ALMOST ALL DENTISTS used to pull teeth, and the Dudley Impactor (above) was their go-to instrument for impactions and other difficult ex-tractions. It attached to a belt-driven engine and delivered an up-down motion to the blade—akin to the way an air hammer breaks up concrete.

Despite this nasty thing’s former prevalence, there’s little information available today about the Impactor. It became popular following the advent of effective anesthetic, then died off as the era of high-speed handpieces and oral surgeons approached. The device was patented in 1940 by Dudley D. Levy, whose company, the Dudley Research Corpo-ration, was located at 18 West 27th Street in Manhattan. (Don’t bother visiting unless you need an iPhone charger; that address is now home to a wireless-accessories store.) Judging by the company motto—“When you do the common things of life in an uncommon way, you command the attention of the world”—Levy had a pretty lofty view of his work.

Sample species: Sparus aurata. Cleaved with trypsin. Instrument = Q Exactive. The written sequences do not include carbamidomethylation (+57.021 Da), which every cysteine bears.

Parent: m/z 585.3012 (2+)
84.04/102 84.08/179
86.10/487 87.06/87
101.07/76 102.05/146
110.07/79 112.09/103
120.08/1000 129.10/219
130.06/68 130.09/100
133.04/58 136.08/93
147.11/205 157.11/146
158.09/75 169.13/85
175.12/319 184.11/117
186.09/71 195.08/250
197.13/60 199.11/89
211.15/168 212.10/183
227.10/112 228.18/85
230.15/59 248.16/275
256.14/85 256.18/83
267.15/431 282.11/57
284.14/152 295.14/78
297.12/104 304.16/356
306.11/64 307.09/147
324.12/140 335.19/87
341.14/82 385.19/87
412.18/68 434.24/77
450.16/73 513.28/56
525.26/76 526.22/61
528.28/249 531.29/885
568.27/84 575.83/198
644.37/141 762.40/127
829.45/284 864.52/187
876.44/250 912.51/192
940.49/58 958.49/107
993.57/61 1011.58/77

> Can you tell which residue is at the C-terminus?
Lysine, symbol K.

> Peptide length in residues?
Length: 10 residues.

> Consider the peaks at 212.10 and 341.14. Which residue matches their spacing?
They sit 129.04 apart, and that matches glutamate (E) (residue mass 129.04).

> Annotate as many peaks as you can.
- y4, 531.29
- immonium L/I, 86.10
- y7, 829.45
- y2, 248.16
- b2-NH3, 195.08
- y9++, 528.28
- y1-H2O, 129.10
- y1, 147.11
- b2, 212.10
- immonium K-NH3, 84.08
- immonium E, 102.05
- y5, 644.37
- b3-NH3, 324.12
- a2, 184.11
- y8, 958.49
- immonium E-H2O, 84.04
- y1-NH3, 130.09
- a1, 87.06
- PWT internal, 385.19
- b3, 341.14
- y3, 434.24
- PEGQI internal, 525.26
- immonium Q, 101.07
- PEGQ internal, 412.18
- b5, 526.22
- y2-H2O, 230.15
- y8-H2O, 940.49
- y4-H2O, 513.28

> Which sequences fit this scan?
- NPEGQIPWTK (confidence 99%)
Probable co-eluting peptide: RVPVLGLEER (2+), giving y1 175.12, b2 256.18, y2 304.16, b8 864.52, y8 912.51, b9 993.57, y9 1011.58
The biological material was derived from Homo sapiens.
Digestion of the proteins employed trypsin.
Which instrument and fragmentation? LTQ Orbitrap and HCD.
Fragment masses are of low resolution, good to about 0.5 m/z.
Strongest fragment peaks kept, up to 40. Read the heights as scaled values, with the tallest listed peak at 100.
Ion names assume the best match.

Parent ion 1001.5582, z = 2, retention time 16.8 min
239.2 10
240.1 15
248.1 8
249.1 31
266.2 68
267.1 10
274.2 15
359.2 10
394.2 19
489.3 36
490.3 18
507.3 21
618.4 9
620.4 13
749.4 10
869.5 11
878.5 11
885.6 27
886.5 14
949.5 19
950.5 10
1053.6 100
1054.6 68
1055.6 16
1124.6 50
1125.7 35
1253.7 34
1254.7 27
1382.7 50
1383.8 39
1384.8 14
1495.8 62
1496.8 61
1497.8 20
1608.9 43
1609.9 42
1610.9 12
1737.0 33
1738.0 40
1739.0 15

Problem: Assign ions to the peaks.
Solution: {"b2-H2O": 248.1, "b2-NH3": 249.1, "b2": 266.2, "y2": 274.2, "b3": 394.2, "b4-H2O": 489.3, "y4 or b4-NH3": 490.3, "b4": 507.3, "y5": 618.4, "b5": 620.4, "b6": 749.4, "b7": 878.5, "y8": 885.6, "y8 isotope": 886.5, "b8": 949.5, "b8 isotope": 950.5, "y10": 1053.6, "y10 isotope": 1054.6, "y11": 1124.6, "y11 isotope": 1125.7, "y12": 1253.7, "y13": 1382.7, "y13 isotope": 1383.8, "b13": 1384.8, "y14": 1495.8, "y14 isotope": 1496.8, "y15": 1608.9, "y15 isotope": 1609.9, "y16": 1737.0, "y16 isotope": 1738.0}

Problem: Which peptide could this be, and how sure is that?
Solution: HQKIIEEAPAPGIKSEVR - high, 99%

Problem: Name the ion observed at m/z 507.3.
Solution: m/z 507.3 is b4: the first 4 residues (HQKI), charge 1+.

Each handpiece shipped with a document titled “The Surgical Ap-plication of the Impactor,” which indicated procedures like apicoectomy and alveolectomy, removal of malformed roots and also “[how] to amputate a crown transversely.” Hard to believe, but yes, doctors were doing such delicate procedures with the handheld equivalent of a backhoe.

I can’t say for sure how long the company lasted, or when the Dudley Impactor was discontinued. According to 1940 Census data, Levy was around age 40 at the time of his patent and living in Mount Vernon, a New York City suburb. He listed his occupation as “research engineering,” so it’s clear he wasn’t a dentist. Whatever became of him, his Impactor was still mentioned in a U.S. Navy textbook for dental technicians in 1958, but I have to believe that was near the end of its run.

While crude—or downright terrifying—by today’s high-tech standards, the Dudley Impactor was innovative enough for its time to warrant a patent, so it will always have a place in my collection. n